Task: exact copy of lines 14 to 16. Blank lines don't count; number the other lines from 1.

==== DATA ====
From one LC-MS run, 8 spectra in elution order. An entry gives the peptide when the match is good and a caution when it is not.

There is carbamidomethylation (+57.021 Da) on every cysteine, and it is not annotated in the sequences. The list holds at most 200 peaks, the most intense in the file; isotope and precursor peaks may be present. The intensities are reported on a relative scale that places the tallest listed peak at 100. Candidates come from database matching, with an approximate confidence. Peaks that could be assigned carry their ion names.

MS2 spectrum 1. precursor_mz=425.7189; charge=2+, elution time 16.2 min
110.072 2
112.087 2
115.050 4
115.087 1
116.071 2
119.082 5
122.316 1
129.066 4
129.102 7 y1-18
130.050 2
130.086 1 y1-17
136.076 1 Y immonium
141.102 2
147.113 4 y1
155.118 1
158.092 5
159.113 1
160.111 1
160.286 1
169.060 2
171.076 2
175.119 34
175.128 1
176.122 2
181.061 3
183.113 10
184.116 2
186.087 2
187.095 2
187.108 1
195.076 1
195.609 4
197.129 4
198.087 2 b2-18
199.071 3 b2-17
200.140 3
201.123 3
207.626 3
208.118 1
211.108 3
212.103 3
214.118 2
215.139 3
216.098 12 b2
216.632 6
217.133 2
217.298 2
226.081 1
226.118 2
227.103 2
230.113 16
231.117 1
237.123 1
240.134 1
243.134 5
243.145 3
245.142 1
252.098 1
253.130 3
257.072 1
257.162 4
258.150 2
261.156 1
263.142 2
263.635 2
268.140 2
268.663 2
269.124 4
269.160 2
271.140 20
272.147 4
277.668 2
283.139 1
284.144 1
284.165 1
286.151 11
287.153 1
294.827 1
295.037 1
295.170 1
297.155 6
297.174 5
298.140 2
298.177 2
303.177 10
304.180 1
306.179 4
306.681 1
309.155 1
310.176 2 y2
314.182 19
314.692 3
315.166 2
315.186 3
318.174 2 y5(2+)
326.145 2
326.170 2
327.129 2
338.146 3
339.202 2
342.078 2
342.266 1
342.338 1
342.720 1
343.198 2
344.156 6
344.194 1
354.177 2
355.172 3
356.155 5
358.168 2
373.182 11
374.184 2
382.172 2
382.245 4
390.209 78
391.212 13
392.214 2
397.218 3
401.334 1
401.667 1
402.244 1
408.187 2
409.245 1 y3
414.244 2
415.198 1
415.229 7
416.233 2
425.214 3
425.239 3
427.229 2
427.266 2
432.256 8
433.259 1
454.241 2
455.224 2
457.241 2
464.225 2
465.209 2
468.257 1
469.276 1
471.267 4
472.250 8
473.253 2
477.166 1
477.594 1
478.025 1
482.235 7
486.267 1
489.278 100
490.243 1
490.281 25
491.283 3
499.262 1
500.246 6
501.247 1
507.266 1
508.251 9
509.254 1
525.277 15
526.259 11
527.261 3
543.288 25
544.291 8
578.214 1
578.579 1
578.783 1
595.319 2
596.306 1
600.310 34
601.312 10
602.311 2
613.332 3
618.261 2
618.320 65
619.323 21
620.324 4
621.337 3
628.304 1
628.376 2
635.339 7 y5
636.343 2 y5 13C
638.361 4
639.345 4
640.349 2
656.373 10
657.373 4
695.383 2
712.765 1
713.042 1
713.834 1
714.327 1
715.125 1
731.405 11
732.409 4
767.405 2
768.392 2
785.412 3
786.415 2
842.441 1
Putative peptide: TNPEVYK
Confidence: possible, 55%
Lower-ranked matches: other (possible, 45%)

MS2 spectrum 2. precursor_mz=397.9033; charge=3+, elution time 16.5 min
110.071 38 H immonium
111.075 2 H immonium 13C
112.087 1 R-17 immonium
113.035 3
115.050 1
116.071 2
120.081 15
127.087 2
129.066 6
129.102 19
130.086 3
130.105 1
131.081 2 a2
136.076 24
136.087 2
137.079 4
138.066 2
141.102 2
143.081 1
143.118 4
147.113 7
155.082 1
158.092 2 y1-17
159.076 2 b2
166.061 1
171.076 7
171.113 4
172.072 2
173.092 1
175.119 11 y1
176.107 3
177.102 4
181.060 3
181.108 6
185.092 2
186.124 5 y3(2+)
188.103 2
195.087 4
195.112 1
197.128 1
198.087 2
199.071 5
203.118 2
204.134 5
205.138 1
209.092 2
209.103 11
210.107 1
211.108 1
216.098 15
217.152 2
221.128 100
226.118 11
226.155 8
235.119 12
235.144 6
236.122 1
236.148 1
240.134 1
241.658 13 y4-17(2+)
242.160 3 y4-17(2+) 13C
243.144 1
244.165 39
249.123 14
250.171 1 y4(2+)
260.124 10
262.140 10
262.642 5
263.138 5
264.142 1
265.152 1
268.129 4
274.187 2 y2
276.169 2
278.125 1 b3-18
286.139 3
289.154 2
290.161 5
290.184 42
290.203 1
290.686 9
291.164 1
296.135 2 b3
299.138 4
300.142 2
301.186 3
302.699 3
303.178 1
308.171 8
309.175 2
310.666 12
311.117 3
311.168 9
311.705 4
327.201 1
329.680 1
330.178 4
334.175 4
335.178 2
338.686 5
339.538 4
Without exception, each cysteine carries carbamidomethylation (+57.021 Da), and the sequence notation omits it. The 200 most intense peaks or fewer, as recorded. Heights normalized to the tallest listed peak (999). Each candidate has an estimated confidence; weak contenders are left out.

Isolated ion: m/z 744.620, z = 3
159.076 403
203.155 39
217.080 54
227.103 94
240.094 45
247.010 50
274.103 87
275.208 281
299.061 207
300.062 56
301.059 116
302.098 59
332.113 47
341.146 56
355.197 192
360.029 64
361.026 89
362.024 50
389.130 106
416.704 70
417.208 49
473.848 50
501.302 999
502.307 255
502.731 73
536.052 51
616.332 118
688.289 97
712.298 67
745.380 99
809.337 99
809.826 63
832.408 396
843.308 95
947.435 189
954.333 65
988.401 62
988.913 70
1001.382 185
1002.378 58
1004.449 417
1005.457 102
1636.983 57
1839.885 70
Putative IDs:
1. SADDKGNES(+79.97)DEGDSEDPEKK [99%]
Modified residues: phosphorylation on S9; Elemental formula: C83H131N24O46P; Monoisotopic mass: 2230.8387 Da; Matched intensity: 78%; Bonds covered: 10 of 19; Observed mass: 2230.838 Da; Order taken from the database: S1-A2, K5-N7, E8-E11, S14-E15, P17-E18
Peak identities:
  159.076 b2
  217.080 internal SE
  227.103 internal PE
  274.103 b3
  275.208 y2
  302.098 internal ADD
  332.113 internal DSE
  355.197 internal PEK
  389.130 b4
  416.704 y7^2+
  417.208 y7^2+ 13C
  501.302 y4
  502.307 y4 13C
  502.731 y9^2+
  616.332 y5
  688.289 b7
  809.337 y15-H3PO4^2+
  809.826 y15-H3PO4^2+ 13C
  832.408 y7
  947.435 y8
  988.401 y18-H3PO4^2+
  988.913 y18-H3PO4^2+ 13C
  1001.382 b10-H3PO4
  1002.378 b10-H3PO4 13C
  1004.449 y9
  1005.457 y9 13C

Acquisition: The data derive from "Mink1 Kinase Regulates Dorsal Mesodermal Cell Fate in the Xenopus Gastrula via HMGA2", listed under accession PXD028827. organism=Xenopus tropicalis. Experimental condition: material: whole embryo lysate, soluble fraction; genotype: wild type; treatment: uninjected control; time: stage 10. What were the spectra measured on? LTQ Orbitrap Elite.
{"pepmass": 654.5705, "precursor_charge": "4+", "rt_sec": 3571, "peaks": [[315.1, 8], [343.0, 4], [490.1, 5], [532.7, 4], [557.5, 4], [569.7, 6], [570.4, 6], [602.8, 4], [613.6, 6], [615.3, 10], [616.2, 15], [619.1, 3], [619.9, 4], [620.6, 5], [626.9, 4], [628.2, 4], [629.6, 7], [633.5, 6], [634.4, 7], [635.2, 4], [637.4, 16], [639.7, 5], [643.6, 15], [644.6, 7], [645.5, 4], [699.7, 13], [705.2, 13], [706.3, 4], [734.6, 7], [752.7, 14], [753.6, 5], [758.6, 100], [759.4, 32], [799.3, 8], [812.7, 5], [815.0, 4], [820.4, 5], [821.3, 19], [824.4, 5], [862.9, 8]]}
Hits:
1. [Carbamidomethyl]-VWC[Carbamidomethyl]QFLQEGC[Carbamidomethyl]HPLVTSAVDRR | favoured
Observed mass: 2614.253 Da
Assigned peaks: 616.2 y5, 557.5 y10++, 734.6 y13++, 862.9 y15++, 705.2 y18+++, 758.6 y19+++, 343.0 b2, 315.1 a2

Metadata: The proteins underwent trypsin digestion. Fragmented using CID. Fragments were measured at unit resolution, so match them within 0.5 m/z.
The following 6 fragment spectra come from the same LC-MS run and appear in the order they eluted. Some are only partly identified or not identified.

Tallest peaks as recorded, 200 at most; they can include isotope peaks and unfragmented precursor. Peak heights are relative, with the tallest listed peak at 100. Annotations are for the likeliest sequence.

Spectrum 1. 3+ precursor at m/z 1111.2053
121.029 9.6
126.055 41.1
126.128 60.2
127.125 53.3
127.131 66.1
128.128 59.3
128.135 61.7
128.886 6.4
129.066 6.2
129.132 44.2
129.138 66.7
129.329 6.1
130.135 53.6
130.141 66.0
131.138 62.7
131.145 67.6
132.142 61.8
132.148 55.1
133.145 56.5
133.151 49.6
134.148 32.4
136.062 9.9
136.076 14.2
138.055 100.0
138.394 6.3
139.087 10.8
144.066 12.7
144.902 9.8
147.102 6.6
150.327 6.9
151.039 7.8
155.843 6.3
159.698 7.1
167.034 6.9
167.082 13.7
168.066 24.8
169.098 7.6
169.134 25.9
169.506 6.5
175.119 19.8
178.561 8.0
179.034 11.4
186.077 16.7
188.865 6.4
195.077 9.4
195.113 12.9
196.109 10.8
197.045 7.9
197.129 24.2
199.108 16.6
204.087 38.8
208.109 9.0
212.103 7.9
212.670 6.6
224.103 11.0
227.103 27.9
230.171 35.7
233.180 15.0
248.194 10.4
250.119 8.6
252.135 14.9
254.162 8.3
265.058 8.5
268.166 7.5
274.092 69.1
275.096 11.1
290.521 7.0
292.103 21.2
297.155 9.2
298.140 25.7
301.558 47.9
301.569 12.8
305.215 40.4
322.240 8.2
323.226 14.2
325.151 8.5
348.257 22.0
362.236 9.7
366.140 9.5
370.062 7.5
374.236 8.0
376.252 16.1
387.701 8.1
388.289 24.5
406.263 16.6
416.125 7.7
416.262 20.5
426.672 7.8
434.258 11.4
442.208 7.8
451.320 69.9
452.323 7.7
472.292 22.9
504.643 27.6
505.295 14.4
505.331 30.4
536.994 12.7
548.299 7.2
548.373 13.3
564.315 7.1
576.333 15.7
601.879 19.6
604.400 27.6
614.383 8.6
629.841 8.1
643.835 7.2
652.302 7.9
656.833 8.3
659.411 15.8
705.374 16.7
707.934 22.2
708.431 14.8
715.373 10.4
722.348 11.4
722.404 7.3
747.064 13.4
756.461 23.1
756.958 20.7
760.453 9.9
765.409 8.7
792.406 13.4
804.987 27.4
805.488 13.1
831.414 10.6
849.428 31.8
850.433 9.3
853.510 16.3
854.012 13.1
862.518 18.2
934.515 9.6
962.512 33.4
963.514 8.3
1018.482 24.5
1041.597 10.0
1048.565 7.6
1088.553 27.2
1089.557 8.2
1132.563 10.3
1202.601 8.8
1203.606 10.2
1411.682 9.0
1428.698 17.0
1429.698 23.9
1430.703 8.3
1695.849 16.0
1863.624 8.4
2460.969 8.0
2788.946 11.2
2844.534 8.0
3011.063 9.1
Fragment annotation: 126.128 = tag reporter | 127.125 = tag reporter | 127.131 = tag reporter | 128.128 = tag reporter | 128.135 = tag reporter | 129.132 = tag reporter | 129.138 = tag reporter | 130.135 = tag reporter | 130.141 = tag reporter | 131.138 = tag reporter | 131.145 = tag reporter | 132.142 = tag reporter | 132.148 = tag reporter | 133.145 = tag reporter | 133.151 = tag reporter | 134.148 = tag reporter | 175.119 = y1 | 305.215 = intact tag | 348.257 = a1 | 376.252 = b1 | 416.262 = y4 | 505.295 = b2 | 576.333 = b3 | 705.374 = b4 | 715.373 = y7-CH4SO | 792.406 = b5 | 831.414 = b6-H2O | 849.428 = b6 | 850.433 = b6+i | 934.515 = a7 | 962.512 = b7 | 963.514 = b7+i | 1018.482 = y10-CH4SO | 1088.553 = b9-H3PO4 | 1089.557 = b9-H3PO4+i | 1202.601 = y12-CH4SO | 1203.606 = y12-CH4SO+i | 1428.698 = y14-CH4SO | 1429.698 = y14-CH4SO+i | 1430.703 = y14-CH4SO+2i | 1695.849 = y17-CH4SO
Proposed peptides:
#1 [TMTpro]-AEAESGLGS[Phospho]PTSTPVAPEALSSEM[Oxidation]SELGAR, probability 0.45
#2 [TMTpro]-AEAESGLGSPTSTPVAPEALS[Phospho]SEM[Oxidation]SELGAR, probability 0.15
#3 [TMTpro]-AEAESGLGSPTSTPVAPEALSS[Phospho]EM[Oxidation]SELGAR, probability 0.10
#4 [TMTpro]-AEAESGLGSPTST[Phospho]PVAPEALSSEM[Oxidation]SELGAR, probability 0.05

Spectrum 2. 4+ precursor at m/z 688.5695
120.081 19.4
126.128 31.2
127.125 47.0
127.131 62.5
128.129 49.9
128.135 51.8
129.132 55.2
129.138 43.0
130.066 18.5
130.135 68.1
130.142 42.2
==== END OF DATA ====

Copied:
130.086 1 y1-17
136.076 1 Y immonium
141.102 2